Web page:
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The Magnificent Seven Reading Comprehension Strategies Richard Staton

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1 The Magnificent Seven Reading Comprehension Strategies Richard Staton
Language Arts Instructional Specialist & Tiffany Johnson Title I Reading- Instructional Specialist

2 Effective Reading Program
Five Components of Reading Phonemic awareness Phonics* Fluency* Vocabulary* Comprehension* Are the four components that are starred included in each reading/English lesson in your school?

3 Strategy vs. Skill vs. Activity
What is the difference? Strategy: actions readers do to solve a problem while reading Skill: what readers need to understand to follow the plot Activity

4 Strategy vs. Skill Skills are used with specific texts. Strategies are used daily & can be applied to all texts.

5 Strategies All content areas All day Math Language Arts Social Science
Tell your students to use these strategies all day in all content areas. Social Studies Science

6 Magnificent Seven Make connections Ask questions Visualize Infer
Determine important information Synthesize Monitor comprehension Why these strategies? Researchers have discovered that proficient readers do these things when the read.

7 Making connections Pay more attention Need a hook
Growth when there is a connection Other reading material, movies, TV, events, other people Good readers make connections when they read to what they know, their experiences or experiences they have heard about Students pay more attention when they can relate to what they are reading Students need something to make them interested in what they are reading Growth occurs when there is a bit of information to hook new material to, more work in involved when there isn’t any prior knowledge Can also make connections to . . .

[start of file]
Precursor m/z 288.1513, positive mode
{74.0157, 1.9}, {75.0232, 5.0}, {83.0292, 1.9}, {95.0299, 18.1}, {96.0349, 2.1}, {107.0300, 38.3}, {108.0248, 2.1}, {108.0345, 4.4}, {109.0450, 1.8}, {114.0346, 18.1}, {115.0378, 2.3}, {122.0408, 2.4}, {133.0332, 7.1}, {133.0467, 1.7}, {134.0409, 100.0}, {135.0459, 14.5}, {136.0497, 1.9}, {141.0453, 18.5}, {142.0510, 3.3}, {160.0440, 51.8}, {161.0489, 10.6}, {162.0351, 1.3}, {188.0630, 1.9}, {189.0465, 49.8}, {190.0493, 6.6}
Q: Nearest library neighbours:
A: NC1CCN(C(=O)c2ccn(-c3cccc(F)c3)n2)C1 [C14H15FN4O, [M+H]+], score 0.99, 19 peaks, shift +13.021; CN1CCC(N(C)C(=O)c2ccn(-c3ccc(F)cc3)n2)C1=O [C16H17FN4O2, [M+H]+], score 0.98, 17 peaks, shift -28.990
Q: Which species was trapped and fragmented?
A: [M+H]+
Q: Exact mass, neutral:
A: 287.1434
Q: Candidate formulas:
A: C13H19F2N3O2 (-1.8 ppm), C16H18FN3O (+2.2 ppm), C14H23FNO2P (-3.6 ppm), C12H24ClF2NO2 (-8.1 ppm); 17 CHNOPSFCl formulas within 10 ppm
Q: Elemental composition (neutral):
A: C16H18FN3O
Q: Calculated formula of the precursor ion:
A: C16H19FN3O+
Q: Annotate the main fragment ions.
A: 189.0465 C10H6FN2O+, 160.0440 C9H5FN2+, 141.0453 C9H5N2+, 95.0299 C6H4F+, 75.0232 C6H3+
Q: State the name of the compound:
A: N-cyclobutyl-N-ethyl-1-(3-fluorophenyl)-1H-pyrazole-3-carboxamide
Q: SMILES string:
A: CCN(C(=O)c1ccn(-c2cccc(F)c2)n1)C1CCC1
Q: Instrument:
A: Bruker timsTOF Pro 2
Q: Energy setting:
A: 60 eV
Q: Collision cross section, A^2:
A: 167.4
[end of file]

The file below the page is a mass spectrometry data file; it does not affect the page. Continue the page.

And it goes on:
8 Making connections We ask our students to make connections to their experience, reading material or to the world or we call this text to the self, text to text or text to world.

9 Making connections * Students say to themselves
That reminds me of . . . It made me think of . . . I read another book where . . . This is different from . . . I remember when . . . *

10 Ask Questions Reading is thinking
Ask questions before, during and after reading Clarify and gain understanding Of author and of themselves Good readers ask questions when they read

11 Students ask themselves . . .
What is the author saying here? I wonder what I would have done in this situation? What is the author’s message? What is the author talking about? What does the author mean here? Does the author explain this clearly? The point is for students to formulate questions when they read. They probably do this at other times in their life. Good to relate to something the students are familiar, a tv show or a movie, in The Prestige, one character I kept asking why is he in the movie? What is his purpose?

12 Bloom’s Taxonomy * Evaluation Synthesis Analysis Application
Comprehension Knowledge Make sure that your teachers are asking questions for each of the underlined levels as well as the more common recall questions. I used the question cards to help me remember to ask those questions. Teachers can also highlight (not literally) in some way the questions from the teachers edition that ask higher order thinking questions. These can be found on the reference cards provided by William and Mary as well as on the RPS Instructional CD for secondary. *

13 Visualize Create a picture in your head What are you doing?
do you see? do you smell? do you feel? Good readers create a picture in their heads Haven’t you ever been disappointed in a movie you saw after you read the book? Imagine you are on vacation, answer these questions and share with a partner.